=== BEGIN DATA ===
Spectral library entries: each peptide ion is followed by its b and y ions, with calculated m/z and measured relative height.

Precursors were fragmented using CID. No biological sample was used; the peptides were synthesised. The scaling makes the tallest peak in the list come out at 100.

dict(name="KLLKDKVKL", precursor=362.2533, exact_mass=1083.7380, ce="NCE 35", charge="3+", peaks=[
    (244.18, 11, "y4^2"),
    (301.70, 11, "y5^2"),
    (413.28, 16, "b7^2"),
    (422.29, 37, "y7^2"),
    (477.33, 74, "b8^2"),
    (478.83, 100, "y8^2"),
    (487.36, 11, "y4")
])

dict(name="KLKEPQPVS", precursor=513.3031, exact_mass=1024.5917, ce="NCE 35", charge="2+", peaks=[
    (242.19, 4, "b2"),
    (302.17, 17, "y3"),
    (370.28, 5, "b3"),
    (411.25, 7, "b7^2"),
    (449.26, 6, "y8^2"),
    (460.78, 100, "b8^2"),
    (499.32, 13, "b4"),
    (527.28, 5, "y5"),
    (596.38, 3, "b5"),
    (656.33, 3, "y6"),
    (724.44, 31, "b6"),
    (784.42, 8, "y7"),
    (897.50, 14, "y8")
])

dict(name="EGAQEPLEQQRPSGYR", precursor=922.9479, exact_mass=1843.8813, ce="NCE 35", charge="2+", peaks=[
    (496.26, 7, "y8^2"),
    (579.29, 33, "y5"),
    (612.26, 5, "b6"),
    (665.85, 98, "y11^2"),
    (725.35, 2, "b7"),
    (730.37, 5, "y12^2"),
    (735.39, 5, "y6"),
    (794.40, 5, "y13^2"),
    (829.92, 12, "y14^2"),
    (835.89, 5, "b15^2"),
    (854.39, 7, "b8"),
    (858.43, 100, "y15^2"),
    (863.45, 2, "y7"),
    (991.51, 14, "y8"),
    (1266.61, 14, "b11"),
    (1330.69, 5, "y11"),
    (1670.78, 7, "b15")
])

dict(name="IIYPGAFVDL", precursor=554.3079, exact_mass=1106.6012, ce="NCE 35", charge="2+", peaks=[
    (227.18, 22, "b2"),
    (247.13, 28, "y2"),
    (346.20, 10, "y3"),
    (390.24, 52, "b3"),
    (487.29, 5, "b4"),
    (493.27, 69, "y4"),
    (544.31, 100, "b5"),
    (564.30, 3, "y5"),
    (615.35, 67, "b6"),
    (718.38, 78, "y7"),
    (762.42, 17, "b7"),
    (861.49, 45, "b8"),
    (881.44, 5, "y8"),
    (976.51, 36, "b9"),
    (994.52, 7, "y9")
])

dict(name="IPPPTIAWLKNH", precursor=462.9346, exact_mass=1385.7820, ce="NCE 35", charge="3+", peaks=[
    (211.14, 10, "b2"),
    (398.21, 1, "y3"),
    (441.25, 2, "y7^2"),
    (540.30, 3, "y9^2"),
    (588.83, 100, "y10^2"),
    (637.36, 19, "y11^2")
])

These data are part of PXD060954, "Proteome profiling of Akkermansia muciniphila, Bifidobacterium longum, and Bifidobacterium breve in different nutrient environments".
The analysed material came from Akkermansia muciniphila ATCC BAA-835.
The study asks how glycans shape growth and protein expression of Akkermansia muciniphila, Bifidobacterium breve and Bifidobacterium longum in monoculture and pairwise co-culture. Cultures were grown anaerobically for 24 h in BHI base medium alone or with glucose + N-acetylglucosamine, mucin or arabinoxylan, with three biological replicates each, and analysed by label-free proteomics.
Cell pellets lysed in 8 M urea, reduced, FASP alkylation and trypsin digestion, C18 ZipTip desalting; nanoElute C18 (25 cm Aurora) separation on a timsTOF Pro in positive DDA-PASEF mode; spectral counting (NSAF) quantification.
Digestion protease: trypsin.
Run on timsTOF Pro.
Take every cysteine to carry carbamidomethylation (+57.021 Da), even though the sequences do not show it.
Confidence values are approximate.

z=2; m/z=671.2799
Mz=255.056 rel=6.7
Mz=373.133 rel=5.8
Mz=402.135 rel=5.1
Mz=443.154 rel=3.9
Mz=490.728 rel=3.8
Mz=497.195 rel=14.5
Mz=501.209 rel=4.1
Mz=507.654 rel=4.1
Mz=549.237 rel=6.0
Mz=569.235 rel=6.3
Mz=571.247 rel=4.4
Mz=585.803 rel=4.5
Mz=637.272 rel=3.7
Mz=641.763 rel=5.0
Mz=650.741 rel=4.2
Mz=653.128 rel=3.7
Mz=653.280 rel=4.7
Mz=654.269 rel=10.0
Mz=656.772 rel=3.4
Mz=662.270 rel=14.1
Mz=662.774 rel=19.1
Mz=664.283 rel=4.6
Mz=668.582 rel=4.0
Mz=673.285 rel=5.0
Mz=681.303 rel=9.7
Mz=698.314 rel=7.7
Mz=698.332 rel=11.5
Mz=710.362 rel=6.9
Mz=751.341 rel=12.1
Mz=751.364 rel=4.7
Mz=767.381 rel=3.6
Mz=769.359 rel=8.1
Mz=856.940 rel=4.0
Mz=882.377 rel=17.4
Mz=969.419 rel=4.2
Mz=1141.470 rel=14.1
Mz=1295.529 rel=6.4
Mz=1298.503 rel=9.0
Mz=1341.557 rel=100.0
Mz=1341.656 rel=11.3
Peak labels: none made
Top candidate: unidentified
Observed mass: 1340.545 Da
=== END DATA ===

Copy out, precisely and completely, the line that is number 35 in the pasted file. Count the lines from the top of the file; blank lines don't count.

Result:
    (794.40, 5, "y13^2"),